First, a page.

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Ten Good Habits for Any Career

By: Margaret Hansen

Face to Face

As connected as we all are to the Internet, old-fashioned, in-person networking is still a great way to stand out from a crowd of applicants.

We recently caught up with Scott Manthorne, principal and co-founder of Athletes & Executives, who says it pays to get out from behind your electronic devices now and then - especially if you're job searching.

"To make an impact on your networking efforts, nothing will beat face-to-face," says Manthorne. "As we all know, it takes many skills to find that next job or career and two of the most important elements are your skills and who you know."

Manthorne notes that in-person networking gives you the chance to meet decision makers and - ultimately - make a positive impression.

His favorite quote: "A positive attitude may not solve all of your problems. But, it will annoy enough people to make it worth the effort."

Ten Tips

"No matter your "level of play," these 10 tips will prove to be the cornerstone to your connecting efforts," says Manthorne.

1. Build a Wish List

Determine what prospects, strategic alliances or centers of influence you would like to develop/create. Write it down, and share it with others. This will help you to better focus on what you want and will allow others to focus on what you are asking for.

2. Work the Room

Have a game plan when you attend a business function. Set a goal of contacts to meet, determine how much time you will spend on this activity, and do it. Connect first... have fun later!

3. Hold onto That Card

Make sure you ask for everyone's business card. This will give you the opportunity to follow up at a later date.

4. Give to Get

Want to be referred to someone? Then get into the habit of giving them to others. Be consistent and pro-active in developing opportunities for your strategic partners.

5. Thank You Notes

Send a personalized note to everyone you meet. This gesture will set you apart from others and strengthen your relationship with each person you meet.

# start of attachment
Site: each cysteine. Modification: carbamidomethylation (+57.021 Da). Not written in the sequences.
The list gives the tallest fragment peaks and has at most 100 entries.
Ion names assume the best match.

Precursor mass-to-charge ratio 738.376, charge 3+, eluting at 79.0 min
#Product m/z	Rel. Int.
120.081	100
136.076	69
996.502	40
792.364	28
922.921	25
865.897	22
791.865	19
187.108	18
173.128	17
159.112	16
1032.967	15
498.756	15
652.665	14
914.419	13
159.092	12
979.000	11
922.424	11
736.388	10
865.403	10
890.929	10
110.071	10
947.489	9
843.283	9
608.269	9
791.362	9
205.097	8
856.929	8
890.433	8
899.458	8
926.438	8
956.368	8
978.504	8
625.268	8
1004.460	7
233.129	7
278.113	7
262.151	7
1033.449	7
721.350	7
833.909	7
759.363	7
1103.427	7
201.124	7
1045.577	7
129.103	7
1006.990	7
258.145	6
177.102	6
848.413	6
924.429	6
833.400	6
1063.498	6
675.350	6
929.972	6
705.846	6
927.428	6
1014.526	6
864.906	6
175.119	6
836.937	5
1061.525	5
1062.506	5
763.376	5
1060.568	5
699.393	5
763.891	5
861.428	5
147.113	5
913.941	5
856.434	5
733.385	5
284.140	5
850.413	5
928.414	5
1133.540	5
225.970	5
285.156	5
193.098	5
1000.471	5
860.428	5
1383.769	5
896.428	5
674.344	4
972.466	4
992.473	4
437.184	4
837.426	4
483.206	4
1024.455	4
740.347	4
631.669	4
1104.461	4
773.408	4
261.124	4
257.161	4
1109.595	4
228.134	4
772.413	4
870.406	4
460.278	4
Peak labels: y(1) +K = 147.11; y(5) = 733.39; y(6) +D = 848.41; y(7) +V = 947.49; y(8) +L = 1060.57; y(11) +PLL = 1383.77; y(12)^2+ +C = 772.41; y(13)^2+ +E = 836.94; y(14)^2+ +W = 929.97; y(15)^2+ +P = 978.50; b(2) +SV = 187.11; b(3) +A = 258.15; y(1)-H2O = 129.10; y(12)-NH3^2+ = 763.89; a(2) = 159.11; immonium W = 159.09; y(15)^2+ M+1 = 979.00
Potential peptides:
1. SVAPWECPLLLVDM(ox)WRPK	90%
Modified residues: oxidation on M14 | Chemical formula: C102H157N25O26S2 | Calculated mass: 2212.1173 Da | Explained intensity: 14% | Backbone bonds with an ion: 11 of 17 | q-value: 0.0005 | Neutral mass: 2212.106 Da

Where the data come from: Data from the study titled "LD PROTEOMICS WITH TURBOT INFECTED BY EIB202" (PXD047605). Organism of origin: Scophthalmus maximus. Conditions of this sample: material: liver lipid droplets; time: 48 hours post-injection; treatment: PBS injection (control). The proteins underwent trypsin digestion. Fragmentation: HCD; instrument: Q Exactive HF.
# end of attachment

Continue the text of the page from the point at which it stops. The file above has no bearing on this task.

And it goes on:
6. Relationship Building

Invest time to understand other people's values and goals. People are more likely to do business with those they trust and like.

7. Strategic Alliances

Dominate your market niche by creating alliances with other vendors that service your clients. A good alliance will provide great service to your customer, and will strengthen your value statement.

8. The 'Power Lunch'

Spend an hour with a connecting partner to better understand each other's business. Uncover new opportunities for each other, and share your success stories. Knowledge is power!

9. Circle of Influence

Be the individual that "connects people to people." When you make quality introductions, your strategic alliances will do the same. Get them to talk about you (without asking).

10. Learn from Others

We all need to continue to improve upon our skills. A good alliance will push you to achieve, to study, and to dominate your niche. Be enthusiastic, be energetic, and feed off of each other's success.

Getting Noticed

In the end, employers will base their decisions - in some part - on your interpersonal skills and your ability to network, Manthorne says.

Read about more networking tips from our HR expert, Johnna Major.


Margaret Hansen has been writing professionally since receiving a bachelor's degree in journalism from the University of Maine. She has worked for multiple organizations as a weekly newspaper reporter, a weekly newspaper editor, and in a variety of internal/external marketing communications roles. Her freelance career has focused on writing and editing for print, email and web publications in the employment industry, as well as manuscript editing and resume writing.